Breast implants are high-risk devices that have been at the epicenter of much debate and controversy. In light of the Poly Implant Prothèse crisis, data registries among 11 national societies around the world are cooperatively calling for the urgent need to establish robust national clinical quality registries based on international best practice within a framework of international collaboration.
A survey was conducted on the historic and current status of national breast device registries. Eleven countries participated in the study, illustrating different data collection systems and registries around the world. Data collection was designed to illustrate the capabilities of current national registries, with particular focus on capture rate and outcome reporting mechanisms.
A study of national breast implant registries revealed that less than half of the participating countries had operational registries and that none of these had adequately high data capture to enable reliable outcome analysis. The study revealed that the two most common problems that discouraged participation are the complexity of data sets and the opt-in consent model.
Recent implant crises have highlighted the need for robust registries. This article argues the importance of securing at least 90 percent data capture, which is achievable through the opt-out consent model. Since adopting this model, the Australian Breast Device Registry has increased data capture from 4 percent to over 97 percent. Simultaneously, it is important to foster international collaboration from the outset to avoid duplication of efforts and enable the development of effective international early warning systems.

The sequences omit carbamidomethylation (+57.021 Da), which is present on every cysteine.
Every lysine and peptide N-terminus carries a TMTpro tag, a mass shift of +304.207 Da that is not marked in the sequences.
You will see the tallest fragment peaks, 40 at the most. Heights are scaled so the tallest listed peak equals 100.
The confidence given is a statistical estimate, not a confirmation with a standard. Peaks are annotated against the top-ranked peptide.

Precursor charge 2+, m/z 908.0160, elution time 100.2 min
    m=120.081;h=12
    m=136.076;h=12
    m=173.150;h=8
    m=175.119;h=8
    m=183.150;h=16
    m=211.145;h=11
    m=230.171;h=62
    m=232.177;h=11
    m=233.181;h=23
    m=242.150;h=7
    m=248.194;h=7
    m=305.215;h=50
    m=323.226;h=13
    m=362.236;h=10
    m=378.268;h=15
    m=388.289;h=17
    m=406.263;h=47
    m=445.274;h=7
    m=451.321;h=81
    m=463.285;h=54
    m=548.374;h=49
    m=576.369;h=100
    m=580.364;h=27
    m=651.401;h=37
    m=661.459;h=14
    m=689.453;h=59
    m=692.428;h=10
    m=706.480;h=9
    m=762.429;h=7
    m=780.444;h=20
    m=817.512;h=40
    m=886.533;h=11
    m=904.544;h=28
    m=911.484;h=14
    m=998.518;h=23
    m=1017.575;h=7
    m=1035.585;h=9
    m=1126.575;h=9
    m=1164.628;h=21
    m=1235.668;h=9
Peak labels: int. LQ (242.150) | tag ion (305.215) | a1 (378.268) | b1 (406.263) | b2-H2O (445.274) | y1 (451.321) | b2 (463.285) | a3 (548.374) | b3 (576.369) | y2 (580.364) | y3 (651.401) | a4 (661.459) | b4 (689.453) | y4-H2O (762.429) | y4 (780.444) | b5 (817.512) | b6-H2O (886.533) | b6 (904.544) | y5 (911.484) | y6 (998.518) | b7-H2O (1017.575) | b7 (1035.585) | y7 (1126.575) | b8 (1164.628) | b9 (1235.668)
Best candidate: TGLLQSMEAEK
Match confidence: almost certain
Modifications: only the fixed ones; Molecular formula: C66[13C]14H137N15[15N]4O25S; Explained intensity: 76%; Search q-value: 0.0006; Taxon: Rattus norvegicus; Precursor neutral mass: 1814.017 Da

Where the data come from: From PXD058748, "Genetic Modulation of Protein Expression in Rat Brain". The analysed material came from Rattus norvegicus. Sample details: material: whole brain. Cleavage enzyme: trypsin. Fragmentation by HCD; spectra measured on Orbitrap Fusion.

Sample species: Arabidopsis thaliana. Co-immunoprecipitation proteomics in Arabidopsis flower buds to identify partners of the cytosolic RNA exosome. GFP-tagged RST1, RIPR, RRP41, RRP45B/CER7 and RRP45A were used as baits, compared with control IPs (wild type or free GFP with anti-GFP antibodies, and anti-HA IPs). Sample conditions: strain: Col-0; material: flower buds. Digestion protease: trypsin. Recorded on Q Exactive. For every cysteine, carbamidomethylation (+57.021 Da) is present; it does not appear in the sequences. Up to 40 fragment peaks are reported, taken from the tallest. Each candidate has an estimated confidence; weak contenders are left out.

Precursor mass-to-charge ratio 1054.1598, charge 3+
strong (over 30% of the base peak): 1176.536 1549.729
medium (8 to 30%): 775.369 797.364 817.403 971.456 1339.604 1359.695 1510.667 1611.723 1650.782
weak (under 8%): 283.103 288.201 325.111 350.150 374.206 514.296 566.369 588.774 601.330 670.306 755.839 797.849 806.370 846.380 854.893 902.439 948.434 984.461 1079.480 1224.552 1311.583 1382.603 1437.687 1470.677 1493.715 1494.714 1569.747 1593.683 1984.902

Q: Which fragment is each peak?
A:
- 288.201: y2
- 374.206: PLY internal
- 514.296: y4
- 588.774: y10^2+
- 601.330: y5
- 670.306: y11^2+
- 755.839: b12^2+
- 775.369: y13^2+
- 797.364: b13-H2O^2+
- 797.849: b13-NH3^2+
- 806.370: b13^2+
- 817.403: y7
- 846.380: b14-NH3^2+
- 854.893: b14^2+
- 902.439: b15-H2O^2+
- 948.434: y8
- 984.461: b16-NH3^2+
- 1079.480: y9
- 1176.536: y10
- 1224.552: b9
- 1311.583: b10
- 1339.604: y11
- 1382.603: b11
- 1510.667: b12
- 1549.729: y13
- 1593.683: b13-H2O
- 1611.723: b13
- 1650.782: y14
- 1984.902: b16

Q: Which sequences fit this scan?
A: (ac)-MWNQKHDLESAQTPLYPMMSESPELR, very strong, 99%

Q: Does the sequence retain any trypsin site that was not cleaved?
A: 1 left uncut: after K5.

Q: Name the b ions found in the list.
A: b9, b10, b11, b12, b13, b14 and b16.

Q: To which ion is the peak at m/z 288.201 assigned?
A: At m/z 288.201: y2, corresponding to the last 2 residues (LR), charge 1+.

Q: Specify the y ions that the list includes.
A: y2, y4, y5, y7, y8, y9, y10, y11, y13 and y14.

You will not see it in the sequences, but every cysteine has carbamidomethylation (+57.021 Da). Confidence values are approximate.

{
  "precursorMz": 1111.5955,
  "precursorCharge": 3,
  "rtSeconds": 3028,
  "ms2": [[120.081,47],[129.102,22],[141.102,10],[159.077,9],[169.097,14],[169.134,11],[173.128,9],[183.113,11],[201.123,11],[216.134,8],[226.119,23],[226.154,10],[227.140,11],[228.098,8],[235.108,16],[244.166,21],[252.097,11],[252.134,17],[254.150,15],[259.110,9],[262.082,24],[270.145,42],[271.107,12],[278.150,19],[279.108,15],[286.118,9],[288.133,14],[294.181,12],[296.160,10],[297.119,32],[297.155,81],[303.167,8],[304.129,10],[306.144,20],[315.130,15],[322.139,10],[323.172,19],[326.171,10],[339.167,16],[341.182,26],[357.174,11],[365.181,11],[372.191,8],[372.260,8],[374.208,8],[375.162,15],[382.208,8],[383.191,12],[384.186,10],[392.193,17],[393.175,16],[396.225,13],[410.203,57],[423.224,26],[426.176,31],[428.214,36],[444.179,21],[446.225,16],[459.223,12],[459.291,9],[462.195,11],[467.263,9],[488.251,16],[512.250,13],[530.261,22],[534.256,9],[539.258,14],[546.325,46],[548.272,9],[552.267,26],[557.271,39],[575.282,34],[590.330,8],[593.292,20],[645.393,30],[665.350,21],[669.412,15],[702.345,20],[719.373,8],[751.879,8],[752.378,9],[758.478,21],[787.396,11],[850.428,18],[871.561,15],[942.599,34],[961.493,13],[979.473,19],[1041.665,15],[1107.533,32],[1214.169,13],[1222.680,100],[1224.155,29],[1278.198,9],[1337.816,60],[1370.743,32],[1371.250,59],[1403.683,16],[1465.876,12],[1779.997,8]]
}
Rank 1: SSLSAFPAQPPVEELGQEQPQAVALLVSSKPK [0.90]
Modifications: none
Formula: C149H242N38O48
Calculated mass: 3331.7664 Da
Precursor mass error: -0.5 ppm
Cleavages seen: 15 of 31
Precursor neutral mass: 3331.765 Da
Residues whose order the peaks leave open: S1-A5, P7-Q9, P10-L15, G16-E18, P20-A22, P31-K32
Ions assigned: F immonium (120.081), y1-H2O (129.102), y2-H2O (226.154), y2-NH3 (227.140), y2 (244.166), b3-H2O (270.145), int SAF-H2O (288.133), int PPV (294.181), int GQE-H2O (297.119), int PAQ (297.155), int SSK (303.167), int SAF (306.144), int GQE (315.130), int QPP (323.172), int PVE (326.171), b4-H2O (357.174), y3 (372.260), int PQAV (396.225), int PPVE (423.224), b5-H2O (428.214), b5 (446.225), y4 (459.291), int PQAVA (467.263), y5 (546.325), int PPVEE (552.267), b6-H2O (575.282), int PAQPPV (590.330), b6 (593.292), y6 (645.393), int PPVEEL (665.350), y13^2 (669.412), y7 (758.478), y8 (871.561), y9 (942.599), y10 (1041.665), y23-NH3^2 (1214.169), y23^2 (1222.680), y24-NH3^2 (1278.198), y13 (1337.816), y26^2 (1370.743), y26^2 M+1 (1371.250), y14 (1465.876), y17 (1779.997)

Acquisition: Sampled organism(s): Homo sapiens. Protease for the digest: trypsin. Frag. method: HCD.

Adelaide, Australia; Cape Town, South Africa; Dublin, Ireland; Orange County, Calif.; Berlin, Germany; Graz, Austria; Paris, France; Rotterdam, The Netherlands; Melbourne, Australia; London and Nottingham, United Kingdom; Saltsjöbaden, Sweden; Tel-Aviv, Israel; Temple, Texas; and Auckland, New Zealand
From the Association of Plastic and Reconstructive Surgeons of Southern Africa; the Irish Society of Plastic Surgeons; the American Society of Plastic Surgeons; the German Society of Plastic, Reconstructive and Aesthetic Surgeons; the Austrian Society for Plastic, Aesthetic and Reconstructive Surgery; the French Society of Plastic, Reconstructive and Aesthetic Plastic Surgeons; the Dutch Society of Plastic Surgeons; the Department of Epidemiology and Preventive Medicine, Monash University; the Breast Implant Registry Pilot, Clinical Practice Research Datalink, Medicines and Healthcare Products Regulatory Agency; the British Association of Plastic, Reconstructive and Aesthetic Surgeons; the Swedish Association of Plastic Surgeons; the International Breast Implant Registry; the American Plastic Surgery Foundation; and the New Zealand Association of Plastic Surgeons.
Received for publication February 2, 2014; accepted July 22, 2014.
Disclosure: The authors have no financial interest to declare in relation to the content of this article.
Rodney D. Cooter, M.B.B.S., M.D., Australian Society of Plastic Surgeons, 503, Level 5, 69 Christie Street, St. Leonards, New South Wales 2065, Australia, firstname.lastname@example.org